Terrorism studies research has been termed by its own practitioners as ‘weak’ (Silke 2003, p.11), ‘subject to fads’ (Silke 2003, p.59) and ‘with no focus on the construction and systematic testing of empirically based theory’ (Weinberg & Eubank 2008, p.185). A possible although not exhaustive explanation for this is Sinai’s observation that terrorism is a phenomenon that is not bounded by one academic discipline, and has not been studied in a systematic manner using an interdisciplinary approach (Sinai 2006, p.).
A persistent criticism of terrorism research is that it is based on a ‘terrorism industry’ (Weinberg & Eubank 2008, p.188). This term refers to a system of scholars and researchers linked to government funded programs or institutes who work primarily on behalf of governments and their affiliated agencies or what Ranstrop refers to as the ‘invisible colleges of terrorism researchers’ (Ranstrop 2006, p.6; Reid & Chen 2006, pp.43-44). While this is not necessarily negative, many, if not, most scholars also receive some funding directly or indirectly through governmental agencies or sources. Terrorism studies is left open to the accusation that it is being investigated for the benefits of governments and their agents as opposed to being a subject of legitimate enquiry; what Ranstop describes as a ‘closed circular research system’ (Ranstrop 2006).
The observation that the field has an ‘invisible college’ of researchers is not unique to terrorism studies. The social movement theory domain in sociology has a number of dominant figures; Tarrow, McAdam, Tilly, and Snow. Anthropology is also similar with key figures like Malinowski or Levi-Strauss making paradigm defining contributions. Later researchers built on this, through agreement and disagreement, refining the research fields’ paradigm and pushing against the established order as much as remaining within it.
A linked issue is the criticism that terrorism is studied from a ‘problem solving perspective’ (Weinberg & Eubank 2008, p.188), the approach of academics being to investigate terrorism in order to find solutions. While this is not necessarily problematic; research, particularly social research, is often used in an applied manner to suggest solutions to issues identified as problematic or undesirable, in criminology and criminologists produce significant amounts of research that is of benefit to governments in addressing crime. However, when a discipline is not investing as much, if not, more time in resolving issues of concept and theory around which to build a coherent paradigm for ‘problem solving research’, the criticism is indeed merited.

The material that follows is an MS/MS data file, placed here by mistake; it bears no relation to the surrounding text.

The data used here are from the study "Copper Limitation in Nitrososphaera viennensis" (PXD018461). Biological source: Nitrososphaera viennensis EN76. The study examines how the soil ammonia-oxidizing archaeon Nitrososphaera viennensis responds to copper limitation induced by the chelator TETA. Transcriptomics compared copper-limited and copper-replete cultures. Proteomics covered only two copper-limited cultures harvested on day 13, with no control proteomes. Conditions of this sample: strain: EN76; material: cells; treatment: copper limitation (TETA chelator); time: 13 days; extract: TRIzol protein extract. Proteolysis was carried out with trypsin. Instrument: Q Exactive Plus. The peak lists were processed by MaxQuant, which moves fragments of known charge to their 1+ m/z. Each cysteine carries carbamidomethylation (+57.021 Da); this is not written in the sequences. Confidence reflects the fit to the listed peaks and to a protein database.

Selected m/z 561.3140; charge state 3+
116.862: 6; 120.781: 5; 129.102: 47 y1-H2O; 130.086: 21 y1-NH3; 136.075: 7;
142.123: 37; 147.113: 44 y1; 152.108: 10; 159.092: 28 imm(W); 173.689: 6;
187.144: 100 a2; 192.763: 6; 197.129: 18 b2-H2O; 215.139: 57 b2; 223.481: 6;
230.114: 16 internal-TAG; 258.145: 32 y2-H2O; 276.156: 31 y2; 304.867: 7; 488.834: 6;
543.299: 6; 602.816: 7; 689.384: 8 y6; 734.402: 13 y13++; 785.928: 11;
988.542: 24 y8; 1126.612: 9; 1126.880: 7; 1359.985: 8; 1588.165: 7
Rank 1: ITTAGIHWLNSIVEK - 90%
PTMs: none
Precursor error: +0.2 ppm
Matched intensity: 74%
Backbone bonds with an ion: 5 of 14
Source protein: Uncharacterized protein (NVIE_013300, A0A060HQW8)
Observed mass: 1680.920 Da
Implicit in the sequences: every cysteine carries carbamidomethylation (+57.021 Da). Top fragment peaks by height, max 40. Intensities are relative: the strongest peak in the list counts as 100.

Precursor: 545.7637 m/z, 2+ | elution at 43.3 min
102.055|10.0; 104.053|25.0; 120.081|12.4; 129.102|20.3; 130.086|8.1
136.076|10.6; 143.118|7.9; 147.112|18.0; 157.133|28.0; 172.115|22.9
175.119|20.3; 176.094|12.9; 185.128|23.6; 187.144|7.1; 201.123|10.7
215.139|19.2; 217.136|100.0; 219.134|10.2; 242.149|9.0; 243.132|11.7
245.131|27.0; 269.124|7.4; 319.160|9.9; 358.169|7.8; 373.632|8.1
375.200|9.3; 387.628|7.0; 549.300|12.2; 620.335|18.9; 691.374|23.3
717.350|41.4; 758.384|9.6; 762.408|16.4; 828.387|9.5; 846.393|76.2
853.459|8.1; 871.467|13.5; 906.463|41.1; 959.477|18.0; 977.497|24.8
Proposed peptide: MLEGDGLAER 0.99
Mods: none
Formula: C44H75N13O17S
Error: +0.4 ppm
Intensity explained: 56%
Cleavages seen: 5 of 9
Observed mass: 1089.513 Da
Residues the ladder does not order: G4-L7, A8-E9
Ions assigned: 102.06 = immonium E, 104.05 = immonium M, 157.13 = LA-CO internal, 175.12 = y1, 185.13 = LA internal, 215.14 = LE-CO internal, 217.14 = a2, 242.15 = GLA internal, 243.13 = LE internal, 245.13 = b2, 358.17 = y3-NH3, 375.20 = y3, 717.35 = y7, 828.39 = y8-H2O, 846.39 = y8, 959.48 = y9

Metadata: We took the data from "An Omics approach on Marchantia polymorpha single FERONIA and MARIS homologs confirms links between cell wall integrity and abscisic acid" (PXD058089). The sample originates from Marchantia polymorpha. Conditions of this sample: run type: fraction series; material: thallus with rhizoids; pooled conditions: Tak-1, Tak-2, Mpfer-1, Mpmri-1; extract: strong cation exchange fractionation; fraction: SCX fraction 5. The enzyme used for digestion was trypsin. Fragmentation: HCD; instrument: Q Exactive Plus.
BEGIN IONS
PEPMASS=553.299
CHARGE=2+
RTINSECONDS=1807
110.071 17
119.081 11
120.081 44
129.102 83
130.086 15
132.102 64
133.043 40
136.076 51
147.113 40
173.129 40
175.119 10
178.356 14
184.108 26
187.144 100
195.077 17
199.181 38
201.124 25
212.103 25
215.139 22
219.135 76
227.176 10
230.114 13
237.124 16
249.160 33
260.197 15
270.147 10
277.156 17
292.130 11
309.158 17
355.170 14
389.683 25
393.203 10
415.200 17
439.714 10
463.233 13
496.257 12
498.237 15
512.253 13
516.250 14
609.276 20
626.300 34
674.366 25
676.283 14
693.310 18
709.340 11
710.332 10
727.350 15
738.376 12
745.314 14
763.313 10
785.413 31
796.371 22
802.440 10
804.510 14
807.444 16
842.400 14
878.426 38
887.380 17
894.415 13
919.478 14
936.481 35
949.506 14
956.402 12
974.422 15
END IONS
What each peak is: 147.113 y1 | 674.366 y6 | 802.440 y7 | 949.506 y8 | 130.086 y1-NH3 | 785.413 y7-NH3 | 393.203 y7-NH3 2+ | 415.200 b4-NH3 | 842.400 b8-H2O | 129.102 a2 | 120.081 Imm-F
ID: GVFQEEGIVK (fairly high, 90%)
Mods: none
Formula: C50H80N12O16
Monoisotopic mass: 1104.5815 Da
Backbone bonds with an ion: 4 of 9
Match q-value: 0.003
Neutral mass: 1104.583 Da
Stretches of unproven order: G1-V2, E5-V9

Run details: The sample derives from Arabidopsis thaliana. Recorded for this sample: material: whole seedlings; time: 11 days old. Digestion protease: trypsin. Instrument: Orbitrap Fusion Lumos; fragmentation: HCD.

This ‘closed circle’ and the ‘problem solving’ methodology explain in part why terrorism studies is driven by fads and fashion created by the last incidents. An example being the rise in studies of home-grown terrorists and the drive to understand radicalisation processes in order to stop or disrupt the pathways of individuals into terrorist activity.
An example from the ‘foreign fighter’ literature can been seen in the reporting via press sources citing classified CIA reporting of Iraq-based ‘foreign fighters’ as a potential terrorist problem were they to leave Iraq (Washington Post, 14 January 2005, Seattle Times, 05 July 2005). This reporting lead to a number of academic studies into the potential problem of returnees from Iraq or ‘bleedout’ as the CIA termed it (Tonnessen 2008; Hafez 2009). The worst fears of the CIA report have in fact not manifested. If the definition and understanding developed by Hegghammer is examined, it would be understood that, in fact, the majority of ‘foreign fighters’ are unlikely to involve themselves in international terrorist activity (Hegghammer 2010).
A third issue in the practice of research in relation to terrorism, is the criticism that it is a-historical and that few historical studies have been carried out (Duyvesteyn 2006). This objection is that the discipline is not grounded in an understanding of the context from which terrorist campaigns and terrorist activity arise and sustain themselves. An example is the ‘new terrorism’ discourse which posited a new terrorism driven by religion as an ideology, non-negotiable agendas, and an embrace of deadly violence that ran counter to much of the received wisdom based on studies drawing on events in the 1960s through to the late 1980s (Copeland 2001; Crenshaw 2007; Spencer 2006; Tucker 2001). The criticism while valid in relation to the advocates of a ‘new terrorism’, did not necessarily apply to all scholars at work in the field. Rapoport looked at and developed a historical lens to analyse terrorist events and actors, using what he termed, ‘waves of terrorism’. (Rapoport 1984, 2001, 2002)
The emerging foreign fighter literature has attempted to address the issue of a-historicity, Malet’s thesis being in part a historical review of both the term ‘foreign fighter’ and their presence across history (Malet 2009). Hegghammer addresses the Islamist ‘foreign fighter’ using historical context to situate and understand the phenomenon. Moore & Tumelty examined the presence of ‘foreign fighters’ in Chechnya across time to determine both the level and type of involvement in the Chechen conflict (Hegghammer 2010b; Moore & Tumelty 2008).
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Duyvesteyn, I. (2007). The Role of History and Continuity in Terrorism Research. In Ranstrop, M. (Ed). Mapping terrorism research: state of the art, gaps, and future directions. London: Routledge. (p. 51).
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